Wednesday, May 12, 2010

Daniel Beltra

Daniel Beltra is a news photographer specializing in covering environmental issues. He is a freelance photographer for Greenpeace International and was hand picked by Prince Charles for the brand new category in the World Photography Awards: Prince Charles' Rainforests Award. According to ABC news Prince Charles' organization aims to combat deforestation with incentives to keep the natural resources intact. More than 100 of the photographs taken by Beltra will be published in a book that has been sent to world leaders, nongovernmental advocacy groups, and corporate executives before the Copenhagen Climate Change Conference this past December. In the photograph posted, you can see the remains of the Brazilian Nut Tree or castenheira. I feel this photograph shows part of the tragedy that is deforestation. These trees are supposed to be protected by Brazilian law. However, they are burnt down by loggers and the land is used for soy plantations. Below are links to his website as well as other links to play around with.
news article on Beltra and the Prince's Rainforests Award:
Daniel Beltra's photographic galleries:
Greenpeace International Website:
Story of Stuff Project:

Essay #3 Topic

In our class we have discussed, in depth, the cultural influence of Americans who were fighting for equality. In today's day and age I strongly believe that our art, culture, and everyday life needs to be a fight for the bigger picture: taking care of our precious Earth. I chose to write my essay on the works of greenpeace freelance photographer Daniel Beltran. He is an amazing artist who has captured some very remarkable photos which display the different effects that our consumerist society has effected our rainforests and natural glaciers. I would be using to the "Story of Stuff" videos as background sources as well as several scholarly journals and articles.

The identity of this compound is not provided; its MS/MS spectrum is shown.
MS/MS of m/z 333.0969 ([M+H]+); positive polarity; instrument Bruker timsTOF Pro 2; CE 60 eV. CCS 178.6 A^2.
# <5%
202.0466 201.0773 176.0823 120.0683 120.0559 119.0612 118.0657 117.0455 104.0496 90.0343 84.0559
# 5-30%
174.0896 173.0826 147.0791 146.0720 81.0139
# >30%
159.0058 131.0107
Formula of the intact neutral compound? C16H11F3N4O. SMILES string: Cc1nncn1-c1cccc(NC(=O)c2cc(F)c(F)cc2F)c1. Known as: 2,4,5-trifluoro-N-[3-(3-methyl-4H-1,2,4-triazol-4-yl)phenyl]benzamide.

Friday, April 16, 2010

"A main tenet of Black Power is the necessity for Black people to define the world in their own terms" (Neal, Larry p.446).
Larry Neal's manifesto calls for all artists, writers, poets, and the like, to produce pieces that highlight an African culture. He refers to all African Americans as a 'community' and calls for everyone in that 'community' to stick together and inspire each other rather than appeal to a white audience. He viewed Western culture as being a primarily white culture with white role models at the forefront of the American community. Neal wants this to change.

Monday, March 22, 2010

A friend once told me "there is a difference between a nice person and a good person". When I read the speech Malcolm X delivered at Harlem Rally, I knew that he and my friend shared a common hostility towards others. Each word I read had it's own tingling effect. Yet, the overall message was unified; " ...northern crackers are in cahoots with [these] southern crackers. Only [these] northern crackers smile in your face, ...then they stick the knife in your back when you turn around" (Malcolm X , 1964). Though the Civil Rights Movement were unified acts of non violence, Malcolm X expressed the hate and hostility that many African Americans were surely feeling. Malcolm X had many critics who felt he was cynical and much too violent...and he was! However, he was the voice that had to be spoken.

In contrast, the song I picked was If You Miss Me from the Back of the Bus. The tune of the song is far from being intimidating. Instead, the song looks to a brighter future. A future without segregation. The song highlights some of the forms of protest that took place during the Civil Rights Movement such as the sit-ins and inspires African Americans to continue working for a brighter future. While there is no obvious feelings of hate in the song, there is an overall feeling of "we will fight and we will prevail", much like Malcolm X's attitude toward the individuals who against the fight for freedom.